2. De’Ron Davis had some clutch free throws late against Kansas, but against UMass-Lowell he scored eight points and it was how he scored those four baskets that’s important. Each came on a variety of post moves where he took his defender one-on-one and beat him to the bucket. If Davis is able to do this on a nightly basis, it would make an already potent offense even more dangerous for opponents.
  3. While it would be great to see more Davis post-ups, I’d similarly like to see Thomas Bryant take more three-point shots when they are given to him. Bryant showed off his range in small quantities last year before hitting two big ones in the early minutes of the Kansas game. He has a great stroke, but on numerous occasions he was given up a wide-open look because he either hesitated until a defender closed in on him or he passed it to another open teammate. I understand why he’s not taking these shots (play decoy and cause the defense to scramble), but sooner or later teams will dare him to shoot and I know he has the ability to make those teams pay if he actually takes those shots.

 

Five Takeaways From Indiana’s Big Win Against Kansas

The #11 Indiana Hoosiers started the 2016-2017 season off with a bang as they outlasted the #3 Kansas Jayhawks 103-99 in the Armed Forces Classic.

For many, including myself, it was the first time they got to see this new version of the Hoosiers. So with that in mind, let me give five observations, based off of last night’s game, about what the season has in store for this season’s Hoosiers:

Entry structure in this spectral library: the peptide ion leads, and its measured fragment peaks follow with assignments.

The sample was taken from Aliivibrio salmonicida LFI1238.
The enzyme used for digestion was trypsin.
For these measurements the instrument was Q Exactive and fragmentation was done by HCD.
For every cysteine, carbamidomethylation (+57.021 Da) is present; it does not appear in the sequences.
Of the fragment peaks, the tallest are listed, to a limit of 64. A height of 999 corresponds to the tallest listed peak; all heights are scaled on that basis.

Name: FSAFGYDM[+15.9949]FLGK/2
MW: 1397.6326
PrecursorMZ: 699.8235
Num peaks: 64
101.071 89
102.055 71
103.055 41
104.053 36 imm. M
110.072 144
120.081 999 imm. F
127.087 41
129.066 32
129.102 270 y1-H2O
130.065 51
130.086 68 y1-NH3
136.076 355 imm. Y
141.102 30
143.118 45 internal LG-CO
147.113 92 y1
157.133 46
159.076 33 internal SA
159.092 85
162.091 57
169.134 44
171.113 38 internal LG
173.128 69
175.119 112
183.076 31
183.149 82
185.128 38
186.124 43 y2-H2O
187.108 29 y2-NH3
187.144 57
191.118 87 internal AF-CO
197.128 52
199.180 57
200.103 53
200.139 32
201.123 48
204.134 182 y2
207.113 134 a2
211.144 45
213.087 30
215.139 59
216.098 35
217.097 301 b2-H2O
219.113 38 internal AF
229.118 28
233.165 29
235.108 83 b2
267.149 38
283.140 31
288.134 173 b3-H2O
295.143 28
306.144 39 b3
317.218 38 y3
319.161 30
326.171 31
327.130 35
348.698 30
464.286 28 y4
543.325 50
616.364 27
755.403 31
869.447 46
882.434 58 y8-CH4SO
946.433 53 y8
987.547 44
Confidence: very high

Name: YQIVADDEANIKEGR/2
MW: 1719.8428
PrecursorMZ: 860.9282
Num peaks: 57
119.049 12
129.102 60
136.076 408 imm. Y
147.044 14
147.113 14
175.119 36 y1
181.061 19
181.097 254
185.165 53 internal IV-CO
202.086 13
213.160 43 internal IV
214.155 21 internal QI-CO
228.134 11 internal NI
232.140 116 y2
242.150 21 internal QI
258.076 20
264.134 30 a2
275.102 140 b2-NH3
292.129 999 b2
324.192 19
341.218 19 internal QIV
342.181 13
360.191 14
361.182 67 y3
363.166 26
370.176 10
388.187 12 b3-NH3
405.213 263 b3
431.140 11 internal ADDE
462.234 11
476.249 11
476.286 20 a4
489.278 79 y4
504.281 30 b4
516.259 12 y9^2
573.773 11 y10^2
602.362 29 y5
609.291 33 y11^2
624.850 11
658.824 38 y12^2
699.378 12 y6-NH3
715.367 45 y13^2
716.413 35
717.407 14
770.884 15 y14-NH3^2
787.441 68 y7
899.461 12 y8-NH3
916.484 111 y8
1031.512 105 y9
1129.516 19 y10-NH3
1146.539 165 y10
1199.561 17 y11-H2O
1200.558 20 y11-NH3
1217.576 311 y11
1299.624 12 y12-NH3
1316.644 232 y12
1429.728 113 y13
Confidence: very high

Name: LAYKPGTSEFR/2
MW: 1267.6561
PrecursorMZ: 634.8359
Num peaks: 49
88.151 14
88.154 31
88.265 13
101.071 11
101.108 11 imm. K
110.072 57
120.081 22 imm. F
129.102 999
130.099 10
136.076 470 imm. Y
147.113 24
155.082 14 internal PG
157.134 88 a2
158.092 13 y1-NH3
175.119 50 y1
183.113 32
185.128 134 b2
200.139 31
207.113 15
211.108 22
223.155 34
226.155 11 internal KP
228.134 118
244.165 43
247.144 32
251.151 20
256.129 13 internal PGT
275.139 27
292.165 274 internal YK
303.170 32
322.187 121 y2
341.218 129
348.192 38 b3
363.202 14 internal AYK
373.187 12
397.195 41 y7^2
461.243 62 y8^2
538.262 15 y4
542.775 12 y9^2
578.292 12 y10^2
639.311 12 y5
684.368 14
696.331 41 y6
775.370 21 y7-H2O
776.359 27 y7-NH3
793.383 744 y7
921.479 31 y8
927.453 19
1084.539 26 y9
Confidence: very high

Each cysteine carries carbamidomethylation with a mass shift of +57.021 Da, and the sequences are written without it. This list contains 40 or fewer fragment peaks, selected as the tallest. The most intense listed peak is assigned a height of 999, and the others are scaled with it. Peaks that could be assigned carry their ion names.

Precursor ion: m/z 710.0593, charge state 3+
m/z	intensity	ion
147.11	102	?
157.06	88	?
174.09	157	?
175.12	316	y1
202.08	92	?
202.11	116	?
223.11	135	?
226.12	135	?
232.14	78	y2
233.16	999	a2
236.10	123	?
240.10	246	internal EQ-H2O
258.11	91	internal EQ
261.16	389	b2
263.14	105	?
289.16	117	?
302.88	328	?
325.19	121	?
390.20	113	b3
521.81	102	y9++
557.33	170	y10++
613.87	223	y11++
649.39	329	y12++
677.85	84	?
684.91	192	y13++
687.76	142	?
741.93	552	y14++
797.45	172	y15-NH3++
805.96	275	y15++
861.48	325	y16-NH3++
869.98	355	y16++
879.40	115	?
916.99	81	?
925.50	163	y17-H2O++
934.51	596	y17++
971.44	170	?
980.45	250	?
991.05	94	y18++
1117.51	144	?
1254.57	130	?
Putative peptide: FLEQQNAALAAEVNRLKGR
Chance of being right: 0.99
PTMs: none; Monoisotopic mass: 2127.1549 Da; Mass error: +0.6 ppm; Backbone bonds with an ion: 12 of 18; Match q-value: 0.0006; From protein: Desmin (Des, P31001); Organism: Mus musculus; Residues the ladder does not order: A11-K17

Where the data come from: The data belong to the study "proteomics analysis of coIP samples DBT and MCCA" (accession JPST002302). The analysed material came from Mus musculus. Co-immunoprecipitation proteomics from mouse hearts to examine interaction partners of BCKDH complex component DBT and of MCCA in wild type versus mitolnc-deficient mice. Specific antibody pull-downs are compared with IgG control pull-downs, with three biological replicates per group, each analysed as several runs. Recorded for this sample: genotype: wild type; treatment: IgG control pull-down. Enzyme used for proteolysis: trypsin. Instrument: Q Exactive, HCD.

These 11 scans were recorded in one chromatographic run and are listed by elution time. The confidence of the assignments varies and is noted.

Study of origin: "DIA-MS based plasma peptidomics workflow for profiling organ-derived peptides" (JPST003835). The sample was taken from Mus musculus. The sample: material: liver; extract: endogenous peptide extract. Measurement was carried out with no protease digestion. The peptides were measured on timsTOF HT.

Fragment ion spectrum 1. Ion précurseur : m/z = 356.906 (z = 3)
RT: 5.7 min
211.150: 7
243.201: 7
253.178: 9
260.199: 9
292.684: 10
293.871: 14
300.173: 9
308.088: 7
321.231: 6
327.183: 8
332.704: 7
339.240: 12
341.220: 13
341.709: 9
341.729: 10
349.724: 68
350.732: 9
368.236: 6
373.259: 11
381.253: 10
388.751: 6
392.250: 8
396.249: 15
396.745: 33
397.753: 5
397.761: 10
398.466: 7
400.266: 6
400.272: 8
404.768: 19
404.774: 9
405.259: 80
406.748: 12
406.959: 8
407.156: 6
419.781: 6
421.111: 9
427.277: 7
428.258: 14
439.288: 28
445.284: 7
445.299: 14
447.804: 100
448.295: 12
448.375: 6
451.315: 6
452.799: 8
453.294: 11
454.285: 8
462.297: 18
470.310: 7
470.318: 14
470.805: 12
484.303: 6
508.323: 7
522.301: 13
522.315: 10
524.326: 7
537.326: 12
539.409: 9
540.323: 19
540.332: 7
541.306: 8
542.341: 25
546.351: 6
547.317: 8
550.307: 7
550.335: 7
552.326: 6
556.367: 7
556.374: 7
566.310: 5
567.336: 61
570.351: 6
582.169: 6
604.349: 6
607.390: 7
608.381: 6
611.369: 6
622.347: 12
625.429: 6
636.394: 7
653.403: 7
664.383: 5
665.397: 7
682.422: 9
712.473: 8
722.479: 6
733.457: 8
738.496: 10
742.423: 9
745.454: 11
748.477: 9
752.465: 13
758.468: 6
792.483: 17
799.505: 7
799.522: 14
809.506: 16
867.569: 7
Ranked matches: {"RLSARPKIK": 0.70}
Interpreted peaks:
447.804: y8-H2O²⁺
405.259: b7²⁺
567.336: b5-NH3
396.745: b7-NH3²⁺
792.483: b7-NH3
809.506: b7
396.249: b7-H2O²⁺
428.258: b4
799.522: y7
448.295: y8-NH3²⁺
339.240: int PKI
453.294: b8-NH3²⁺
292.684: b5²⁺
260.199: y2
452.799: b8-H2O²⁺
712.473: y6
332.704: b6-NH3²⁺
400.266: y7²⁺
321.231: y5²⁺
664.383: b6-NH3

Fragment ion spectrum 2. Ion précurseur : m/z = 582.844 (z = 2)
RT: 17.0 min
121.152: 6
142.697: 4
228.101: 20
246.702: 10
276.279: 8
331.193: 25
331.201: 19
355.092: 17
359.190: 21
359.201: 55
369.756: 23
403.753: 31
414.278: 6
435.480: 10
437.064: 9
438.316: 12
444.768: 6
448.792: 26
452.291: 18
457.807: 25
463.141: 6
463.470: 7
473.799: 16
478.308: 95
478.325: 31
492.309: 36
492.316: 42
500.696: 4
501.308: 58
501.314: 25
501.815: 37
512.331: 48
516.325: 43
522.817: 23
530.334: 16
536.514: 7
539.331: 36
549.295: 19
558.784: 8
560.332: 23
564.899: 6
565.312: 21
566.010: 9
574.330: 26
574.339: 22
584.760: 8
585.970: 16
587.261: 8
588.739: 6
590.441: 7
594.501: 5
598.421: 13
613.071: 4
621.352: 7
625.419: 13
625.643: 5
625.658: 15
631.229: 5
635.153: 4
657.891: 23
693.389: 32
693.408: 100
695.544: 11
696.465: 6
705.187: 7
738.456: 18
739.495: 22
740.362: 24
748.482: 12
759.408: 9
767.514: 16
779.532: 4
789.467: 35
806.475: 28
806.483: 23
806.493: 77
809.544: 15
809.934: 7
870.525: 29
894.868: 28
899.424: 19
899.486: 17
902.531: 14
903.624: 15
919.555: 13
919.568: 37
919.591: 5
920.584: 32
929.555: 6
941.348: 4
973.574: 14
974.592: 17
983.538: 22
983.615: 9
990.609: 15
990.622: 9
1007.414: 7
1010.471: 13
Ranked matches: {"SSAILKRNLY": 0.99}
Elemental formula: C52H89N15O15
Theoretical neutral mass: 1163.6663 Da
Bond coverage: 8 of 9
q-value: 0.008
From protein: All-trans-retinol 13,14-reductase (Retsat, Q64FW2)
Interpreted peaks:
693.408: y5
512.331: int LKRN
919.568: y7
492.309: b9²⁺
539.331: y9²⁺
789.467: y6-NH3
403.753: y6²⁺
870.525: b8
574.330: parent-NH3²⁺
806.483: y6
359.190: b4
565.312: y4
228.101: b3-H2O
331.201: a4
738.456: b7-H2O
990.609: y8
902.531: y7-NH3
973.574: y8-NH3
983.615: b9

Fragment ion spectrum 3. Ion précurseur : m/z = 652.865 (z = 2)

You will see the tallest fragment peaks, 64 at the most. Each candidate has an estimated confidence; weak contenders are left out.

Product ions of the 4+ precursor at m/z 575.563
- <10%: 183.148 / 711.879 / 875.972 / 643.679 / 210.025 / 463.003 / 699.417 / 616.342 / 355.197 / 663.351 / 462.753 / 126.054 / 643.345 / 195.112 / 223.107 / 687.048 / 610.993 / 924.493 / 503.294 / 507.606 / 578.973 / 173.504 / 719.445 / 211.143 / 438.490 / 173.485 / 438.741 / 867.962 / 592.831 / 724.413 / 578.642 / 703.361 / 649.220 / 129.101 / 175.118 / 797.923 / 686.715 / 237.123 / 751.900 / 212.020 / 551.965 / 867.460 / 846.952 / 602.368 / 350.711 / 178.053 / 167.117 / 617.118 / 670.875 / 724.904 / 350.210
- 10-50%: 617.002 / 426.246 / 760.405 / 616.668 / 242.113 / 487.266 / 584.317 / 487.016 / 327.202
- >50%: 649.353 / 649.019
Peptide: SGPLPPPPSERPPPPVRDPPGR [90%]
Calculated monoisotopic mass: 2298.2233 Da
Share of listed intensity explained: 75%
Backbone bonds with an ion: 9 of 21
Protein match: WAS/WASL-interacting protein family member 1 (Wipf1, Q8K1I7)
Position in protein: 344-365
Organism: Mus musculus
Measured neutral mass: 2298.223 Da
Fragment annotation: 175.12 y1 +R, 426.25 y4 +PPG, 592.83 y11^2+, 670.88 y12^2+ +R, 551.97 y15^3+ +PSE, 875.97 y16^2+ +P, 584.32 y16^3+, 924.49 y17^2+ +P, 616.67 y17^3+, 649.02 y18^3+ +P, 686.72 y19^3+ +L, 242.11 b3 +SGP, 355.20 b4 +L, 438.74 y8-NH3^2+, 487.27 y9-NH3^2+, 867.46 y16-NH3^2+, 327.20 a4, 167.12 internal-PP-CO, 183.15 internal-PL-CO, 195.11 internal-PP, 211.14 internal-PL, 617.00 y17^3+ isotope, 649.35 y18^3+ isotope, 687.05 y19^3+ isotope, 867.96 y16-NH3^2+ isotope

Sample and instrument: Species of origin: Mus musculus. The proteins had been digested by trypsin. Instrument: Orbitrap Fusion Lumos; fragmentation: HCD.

1. Blackmon Is Not Only Back, But Will Fill The Yogi Role Of “Mr. Big Shot”: It’s so great to have James Blackmon Jr. back, as his shooting and scoring turn this offense into something special (see observation number five). Yet, the most important fact to come out of last night’s win was that Blackmon looks ready to carry the team in crunch time and take over Yogi Ferrell’s role of “Mr. Big Shot”. Blackmon has always had a knack for hitting big shots but his confidence and demeanor last night were something we have never seen from him before. He was an assassin who continuously made big three-pointers, driving layups, and critical free throws. If he stays healthy, we might be in for a special season from Blackmon.
  2. Bryant Is The New Captain: Ever since he came to campus last year, Thomas Bryant has been one of the most passionate Hoosiers, but with Yogi Ferrell gone, I think we can finally call Bryant the “heart and soul” of Indiana Basketball. While Blackmon did take over down the stretch, there was plenty of evidence to suggest this is Bryant’s team. Bryant played whatever role was needed, whether it was scorer in the first half or glass-eater in the second half. Perhaps most telling was that Head Coach Tom Crean continuously played Bryant in the first half even after he recorded his second foul, something Crean only usually did for Ferrell.